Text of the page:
Credit: Lance Hayashida/Caltech
PMA Announces a New Division Chair
Fiona Harrison, the Benjamin M. Rosen Professor of Physics, has been named the new chair of the Division of Physics, Mathematics and Astronomy (PMA). When she begins her five-year term on September 1, she will assume the Kent and Joyce Kresa Leadership Chair, replacing current division chair Tom Soifer, professor of physics and director of the Spitzer Science Center.
Harrison first came to Caltech as a research fellow in 1993 after earning her PhD in physics at UC Berkeley. She joined Caltech's professorial faculty in 1995 and was named the Benjamin M. Rosen Professor in 2013. Harrison's research focuses on understanding some of the hottest, densest, and most energetic phenomena in the universe, as well as developing advanced detectors and instrumentation for future space missions. Currently, she is the principal investigator for NASA's Nuclear Spectroscopic Telescope Array (NuSTAR), the most powerful high-energy X-ray telescope ever developed, which has provided unprecedented views of black holes, neutron stars, and stellar remnants since it was launched into low-Earth orbit in June 2012.
"I'm delighted that Fiona Harrison is taking charge of PMA," says Jim Eisenstein, the Frank J. Roshek Professor of Physics and Applied Physics, who was the chair of the faculty search committee. "She is in many ways the ideal person for this job. Fiona brings top-drawer scientific chops, steady hands, and a genuine appreciation for the enormous breadth of research in PMA to the challenges the division faces going forward. I am very optimistic for her term as division chair."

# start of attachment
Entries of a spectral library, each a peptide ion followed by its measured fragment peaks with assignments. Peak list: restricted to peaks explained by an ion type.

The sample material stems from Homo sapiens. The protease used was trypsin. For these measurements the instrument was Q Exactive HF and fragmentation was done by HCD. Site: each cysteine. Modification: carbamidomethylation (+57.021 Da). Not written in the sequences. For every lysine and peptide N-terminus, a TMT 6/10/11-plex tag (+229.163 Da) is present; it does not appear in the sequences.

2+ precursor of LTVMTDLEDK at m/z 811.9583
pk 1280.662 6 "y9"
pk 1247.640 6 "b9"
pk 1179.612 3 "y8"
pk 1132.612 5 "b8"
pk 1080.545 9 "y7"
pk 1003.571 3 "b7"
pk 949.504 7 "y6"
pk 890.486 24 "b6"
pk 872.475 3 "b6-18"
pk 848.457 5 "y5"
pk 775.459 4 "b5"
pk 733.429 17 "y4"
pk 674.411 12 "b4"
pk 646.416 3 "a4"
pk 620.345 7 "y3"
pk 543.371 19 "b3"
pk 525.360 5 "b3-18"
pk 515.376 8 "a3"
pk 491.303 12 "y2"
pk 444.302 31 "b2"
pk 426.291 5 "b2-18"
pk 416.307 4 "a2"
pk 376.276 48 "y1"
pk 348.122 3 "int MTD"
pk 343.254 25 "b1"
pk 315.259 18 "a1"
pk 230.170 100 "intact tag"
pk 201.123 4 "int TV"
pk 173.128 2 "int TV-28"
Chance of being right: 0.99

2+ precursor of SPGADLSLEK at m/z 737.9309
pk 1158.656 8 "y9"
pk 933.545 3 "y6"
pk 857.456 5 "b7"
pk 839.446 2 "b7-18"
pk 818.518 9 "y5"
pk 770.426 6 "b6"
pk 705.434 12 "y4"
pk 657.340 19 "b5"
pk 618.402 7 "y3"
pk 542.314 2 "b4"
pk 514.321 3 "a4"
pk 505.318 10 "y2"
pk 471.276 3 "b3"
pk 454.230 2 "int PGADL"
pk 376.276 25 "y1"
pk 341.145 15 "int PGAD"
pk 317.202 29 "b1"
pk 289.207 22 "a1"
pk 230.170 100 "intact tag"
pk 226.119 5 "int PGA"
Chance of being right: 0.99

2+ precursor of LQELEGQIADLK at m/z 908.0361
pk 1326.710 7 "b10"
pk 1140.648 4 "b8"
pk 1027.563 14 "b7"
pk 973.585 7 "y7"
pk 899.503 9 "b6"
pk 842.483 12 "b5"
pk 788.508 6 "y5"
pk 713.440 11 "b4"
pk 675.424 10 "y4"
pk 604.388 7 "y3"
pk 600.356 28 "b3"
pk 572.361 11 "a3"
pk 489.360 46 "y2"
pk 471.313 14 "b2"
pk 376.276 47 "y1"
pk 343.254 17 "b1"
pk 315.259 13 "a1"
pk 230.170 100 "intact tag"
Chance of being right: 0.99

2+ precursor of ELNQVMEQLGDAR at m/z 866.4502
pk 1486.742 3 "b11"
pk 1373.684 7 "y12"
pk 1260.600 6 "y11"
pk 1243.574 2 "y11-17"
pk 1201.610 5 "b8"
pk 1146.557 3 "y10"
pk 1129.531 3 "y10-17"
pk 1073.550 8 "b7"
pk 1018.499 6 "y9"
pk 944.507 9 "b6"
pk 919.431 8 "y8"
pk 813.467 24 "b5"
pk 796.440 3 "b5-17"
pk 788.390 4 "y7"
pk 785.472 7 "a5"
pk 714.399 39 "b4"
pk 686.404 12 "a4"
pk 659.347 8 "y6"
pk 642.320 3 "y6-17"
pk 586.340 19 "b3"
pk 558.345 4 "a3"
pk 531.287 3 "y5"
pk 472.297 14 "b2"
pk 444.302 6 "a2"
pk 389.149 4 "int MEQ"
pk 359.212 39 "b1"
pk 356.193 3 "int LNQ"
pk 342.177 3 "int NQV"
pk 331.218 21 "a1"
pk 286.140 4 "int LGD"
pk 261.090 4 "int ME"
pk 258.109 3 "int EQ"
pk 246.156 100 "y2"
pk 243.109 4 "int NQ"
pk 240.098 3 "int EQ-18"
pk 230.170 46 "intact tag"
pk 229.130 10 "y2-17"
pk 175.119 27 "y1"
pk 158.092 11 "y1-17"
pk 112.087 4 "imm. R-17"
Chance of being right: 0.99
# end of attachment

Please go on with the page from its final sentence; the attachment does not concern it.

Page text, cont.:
The Board of Trustees formally approved Harrison's selection earlier this month.
In her new position, Harrison says she looks forward to working with the division's faculty, staff, and students "to advance the division's path-breaking research agenda and to focus on developing the most effective ways to educate our students."
Another top priority will be making sure PMA continues to attract the best people for its faculty, students, and staff. "I plan to help the division identify, recruit, and retain diverse and talented individuals at all levels," she says. "I am excited about the next five years, and about all the scientific discoveries we will make."